Magazine
Latest Issue

National anxieties

Issues of security and identity have been unexpectedly prominent since 1997. On this terrain, New Labour has found itself squeezed between its liberal supporters and its anxious ones. The two can be reconciled in a politics of liberal realism, based on a robust defence of national citizenship

By David Goodhart   June 2006

This essay is based on the pamphlet “Progressive Nationalism,” published by Demos in May 2006. To read the full pamphlet text, click here, and to read replies from Neal Ascherson, David Blunkett and others, click here.

The foreign prisoner debacle that cast a shadow over the recent local elections, and the government reshuffle that followed, marked one of the lowest points in the long New Labour hegemony. They were also a reminder of the unexpected dominance, since 1997, of the “security and identity” issues: crime, terror, asylum and immigration, race and national identity, hostility to free-riders, rising incivility and so…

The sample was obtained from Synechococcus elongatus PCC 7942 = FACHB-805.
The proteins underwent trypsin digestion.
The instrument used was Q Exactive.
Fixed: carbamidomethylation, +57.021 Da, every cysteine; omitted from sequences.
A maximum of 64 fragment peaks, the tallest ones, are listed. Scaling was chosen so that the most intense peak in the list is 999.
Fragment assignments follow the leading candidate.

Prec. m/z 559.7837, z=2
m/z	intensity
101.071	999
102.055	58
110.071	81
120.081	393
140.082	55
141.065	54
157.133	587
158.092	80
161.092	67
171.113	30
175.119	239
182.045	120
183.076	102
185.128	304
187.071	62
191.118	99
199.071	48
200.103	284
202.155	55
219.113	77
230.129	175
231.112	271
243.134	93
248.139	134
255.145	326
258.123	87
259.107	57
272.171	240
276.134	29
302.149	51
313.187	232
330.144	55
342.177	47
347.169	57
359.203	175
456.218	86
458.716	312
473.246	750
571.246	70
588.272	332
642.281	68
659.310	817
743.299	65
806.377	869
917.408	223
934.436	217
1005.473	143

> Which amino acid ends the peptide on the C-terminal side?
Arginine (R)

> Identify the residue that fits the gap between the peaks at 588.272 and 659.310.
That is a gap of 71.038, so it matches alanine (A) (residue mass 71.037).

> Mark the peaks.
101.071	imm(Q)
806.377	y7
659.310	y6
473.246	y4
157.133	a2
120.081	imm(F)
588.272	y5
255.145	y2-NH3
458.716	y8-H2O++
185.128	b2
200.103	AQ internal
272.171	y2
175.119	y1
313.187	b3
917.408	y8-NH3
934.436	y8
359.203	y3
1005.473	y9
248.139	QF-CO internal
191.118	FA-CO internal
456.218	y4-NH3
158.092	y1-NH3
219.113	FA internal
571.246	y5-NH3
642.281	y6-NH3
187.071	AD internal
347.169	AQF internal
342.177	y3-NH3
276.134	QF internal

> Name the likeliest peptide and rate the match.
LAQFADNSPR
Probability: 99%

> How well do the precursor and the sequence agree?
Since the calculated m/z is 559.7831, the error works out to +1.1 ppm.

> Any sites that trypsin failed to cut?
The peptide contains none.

Register today to continue reading

You’ve hit your limit of three articles in the last 30 days. To get seven more, simply enter your email address below.

You’ll also receive our free e-book Prospect’s Top Thinkers 2020 and our newsletter with the best new writing on politics, economics, literature and the arts.

Prospect may process your personal information for our legitimate business purposes, to provide you with newsletters, subscription offers and other relevant information.

Click here to learn more about these purposes and how we use your data. You will be able to opt-out of further contact on the next page and in all our communications.

This site is protected by reCAPTCHA and the Google Privacy Policy and Terms of Service apply.

We want to hear what you think about this article. Submit a letter to letters@prospect-magazine.co.uk

More From Prospect